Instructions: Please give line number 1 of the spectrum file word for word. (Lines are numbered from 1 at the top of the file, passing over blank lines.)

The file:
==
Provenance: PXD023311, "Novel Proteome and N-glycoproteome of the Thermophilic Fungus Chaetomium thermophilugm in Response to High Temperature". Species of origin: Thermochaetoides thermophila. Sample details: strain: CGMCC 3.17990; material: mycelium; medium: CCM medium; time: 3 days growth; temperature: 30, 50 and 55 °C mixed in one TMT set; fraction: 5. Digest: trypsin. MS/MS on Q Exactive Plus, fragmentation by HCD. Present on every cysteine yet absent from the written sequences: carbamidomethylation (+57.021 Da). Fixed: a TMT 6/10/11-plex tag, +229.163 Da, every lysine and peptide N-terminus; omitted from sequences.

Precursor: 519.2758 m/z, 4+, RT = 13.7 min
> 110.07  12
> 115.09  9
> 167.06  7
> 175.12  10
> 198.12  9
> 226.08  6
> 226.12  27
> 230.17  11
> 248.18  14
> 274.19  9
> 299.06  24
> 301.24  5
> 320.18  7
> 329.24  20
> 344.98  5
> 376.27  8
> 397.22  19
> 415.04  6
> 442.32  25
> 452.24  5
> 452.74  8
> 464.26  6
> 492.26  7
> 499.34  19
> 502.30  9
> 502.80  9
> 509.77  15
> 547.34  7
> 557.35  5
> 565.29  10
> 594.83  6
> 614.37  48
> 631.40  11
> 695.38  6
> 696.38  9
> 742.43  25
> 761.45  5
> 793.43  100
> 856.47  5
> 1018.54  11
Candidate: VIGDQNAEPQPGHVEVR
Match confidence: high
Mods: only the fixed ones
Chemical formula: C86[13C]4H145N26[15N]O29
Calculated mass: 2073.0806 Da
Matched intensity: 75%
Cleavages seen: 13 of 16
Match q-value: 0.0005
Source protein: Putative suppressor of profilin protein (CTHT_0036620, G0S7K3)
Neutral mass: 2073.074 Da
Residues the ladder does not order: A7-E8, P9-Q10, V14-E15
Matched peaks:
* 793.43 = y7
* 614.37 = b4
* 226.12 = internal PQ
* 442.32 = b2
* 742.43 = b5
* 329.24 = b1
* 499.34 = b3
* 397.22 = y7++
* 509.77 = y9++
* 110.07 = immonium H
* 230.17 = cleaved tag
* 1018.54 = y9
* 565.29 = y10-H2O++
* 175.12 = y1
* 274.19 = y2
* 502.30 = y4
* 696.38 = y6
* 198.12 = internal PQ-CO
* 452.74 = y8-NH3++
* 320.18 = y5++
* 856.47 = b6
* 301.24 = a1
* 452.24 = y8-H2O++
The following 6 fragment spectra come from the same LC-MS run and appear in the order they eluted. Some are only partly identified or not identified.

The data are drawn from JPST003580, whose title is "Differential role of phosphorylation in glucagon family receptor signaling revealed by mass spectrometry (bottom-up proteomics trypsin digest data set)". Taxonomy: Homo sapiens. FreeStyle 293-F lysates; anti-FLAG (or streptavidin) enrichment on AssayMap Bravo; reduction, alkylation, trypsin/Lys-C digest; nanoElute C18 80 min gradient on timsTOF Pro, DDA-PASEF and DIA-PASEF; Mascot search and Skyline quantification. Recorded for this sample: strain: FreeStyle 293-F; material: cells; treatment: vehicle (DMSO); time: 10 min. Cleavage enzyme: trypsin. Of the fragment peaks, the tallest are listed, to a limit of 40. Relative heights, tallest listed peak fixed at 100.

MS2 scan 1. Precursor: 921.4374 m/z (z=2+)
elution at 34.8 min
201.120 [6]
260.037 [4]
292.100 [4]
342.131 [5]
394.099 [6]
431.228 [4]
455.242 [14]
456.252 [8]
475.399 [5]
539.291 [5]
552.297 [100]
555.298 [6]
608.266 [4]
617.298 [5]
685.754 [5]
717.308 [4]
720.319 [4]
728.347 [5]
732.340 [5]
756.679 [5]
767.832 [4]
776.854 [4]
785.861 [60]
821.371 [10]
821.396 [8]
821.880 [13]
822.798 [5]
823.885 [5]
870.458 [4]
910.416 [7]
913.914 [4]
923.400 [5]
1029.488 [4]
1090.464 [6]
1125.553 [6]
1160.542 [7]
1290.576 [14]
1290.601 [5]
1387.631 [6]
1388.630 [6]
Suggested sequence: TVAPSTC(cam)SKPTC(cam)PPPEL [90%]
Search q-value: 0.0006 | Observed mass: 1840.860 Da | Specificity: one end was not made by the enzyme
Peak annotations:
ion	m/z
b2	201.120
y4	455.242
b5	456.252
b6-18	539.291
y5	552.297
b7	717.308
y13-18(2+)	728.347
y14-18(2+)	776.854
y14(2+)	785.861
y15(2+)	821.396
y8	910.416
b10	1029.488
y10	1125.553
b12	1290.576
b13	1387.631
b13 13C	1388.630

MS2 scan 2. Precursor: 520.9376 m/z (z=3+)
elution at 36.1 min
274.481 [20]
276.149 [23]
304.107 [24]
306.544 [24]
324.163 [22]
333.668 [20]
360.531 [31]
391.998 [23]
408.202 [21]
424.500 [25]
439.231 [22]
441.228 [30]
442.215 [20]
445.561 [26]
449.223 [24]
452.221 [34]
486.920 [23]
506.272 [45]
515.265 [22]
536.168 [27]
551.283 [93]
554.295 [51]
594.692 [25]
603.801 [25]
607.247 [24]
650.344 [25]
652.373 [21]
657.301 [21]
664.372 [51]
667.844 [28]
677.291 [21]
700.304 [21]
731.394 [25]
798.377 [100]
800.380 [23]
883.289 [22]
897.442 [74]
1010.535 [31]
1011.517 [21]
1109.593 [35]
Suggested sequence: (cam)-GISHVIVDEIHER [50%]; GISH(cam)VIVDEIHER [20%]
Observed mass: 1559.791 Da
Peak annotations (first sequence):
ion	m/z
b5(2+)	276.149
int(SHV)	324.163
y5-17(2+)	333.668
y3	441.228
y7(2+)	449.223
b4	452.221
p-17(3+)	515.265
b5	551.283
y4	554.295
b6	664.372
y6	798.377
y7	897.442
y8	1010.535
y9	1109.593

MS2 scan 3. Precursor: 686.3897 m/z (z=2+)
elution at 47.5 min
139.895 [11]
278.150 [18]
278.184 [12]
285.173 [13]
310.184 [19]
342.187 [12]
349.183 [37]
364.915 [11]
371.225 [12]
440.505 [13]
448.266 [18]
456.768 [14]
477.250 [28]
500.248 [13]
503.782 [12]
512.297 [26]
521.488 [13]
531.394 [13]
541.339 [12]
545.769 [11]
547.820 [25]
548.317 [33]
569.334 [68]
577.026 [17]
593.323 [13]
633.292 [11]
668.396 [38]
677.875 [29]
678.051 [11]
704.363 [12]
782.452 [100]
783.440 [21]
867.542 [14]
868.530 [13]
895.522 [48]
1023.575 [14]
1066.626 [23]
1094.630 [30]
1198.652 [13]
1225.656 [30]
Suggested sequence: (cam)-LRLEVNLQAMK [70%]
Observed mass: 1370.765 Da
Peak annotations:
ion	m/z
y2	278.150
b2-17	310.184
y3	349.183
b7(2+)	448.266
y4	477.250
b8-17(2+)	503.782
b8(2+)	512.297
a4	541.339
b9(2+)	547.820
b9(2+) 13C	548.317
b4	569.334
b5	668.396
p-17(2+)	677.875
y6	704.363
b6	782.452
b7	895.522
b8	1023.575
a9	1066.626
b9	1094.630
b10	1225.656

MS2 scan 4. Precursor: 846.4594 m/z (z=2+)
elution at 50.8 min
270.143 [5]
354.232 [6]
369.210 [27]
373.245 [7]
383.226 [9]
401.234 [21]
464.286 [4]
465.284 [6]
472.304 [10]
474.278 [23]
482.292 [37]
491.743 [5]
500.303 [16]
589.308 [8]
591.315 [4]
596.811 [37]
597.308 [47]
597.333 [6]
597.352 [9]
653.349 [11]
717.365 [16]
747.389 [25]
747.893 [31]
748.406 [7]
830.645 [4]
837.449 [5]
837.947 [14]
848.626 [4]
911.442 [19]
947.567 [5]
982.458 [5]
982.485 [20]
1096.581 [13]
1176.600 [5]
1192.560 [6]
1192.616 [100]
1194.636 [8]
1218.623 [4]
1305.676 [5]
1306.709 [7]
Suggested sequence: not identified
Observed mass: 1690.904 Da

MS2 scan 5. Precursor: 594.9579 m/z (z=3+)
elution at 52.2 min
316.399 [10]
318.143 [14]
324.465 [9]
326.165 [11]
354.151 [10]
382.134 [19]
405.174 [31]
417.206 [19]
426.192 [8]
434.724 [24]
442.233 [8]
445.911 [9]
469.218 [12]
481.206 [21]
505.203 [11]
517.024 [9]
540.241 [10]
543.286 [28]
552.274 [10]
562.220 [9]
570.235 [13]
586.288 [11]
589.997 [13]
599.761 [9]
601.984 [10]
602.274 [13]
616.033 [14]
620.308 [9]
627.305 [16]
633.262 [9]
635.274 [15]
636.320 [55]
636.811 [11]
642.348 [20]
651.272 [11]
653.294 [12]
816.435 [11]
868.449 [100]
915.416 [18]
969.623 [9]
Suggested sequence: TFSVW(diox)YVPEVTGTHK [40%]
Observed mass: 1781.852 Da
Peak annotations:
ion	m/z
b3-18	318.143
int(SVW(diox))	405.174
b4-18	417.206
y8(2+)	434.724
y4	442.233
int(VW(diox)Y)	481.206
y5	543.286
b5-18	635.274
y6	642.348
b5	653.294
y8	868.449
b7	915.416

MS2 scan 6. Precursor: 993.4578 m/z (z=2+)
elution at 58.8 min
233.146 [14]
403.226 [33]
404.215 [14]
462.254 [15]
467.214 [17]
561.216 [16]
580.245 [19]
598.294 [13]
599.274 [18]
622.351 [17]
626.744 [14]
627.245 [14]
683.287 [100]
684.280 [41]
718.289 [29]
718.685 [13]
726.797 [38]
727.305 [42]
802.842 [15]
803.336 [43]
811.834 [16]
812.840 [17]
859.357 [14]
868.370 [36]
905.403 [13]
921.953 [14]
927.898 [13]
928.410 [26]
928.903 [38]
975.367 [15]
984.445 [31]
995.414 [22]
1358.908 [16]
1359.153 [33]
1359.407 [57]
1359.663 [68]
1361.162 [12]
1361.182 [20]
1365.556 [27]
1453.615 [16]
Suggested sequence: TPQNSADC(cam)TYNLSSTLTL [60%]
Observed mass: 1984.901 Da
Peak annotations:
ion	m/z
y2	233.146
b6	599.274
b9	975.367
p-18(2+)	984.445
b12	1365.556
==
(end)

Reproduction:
Provenance: PXD023311, "Novel Proteome and N-glycoproteome of the Thermophilic Fungus Chaetomium thermophilugm in Response to High Temperature". Species of origin: Thermochaetoides thermophila. Sample details: strain: CGMCC 3.17990; material: mycelium; medium: CCM medium; time: 3 days growth; temperature: 30, 50 and 55 °C mixed in one TMT set; fraction: 5. Digest: trypsin. MS/MS on Q Exactive Plus, fragmentation by HCD. Present on every cysteine yet absent from the written sequences: carbamidomethylation (+57.021 Da). Fixed: a TMT 6/10/11-plex tag, +229.163 Da, every lysine and peptide N-terminus; omitted from sequences.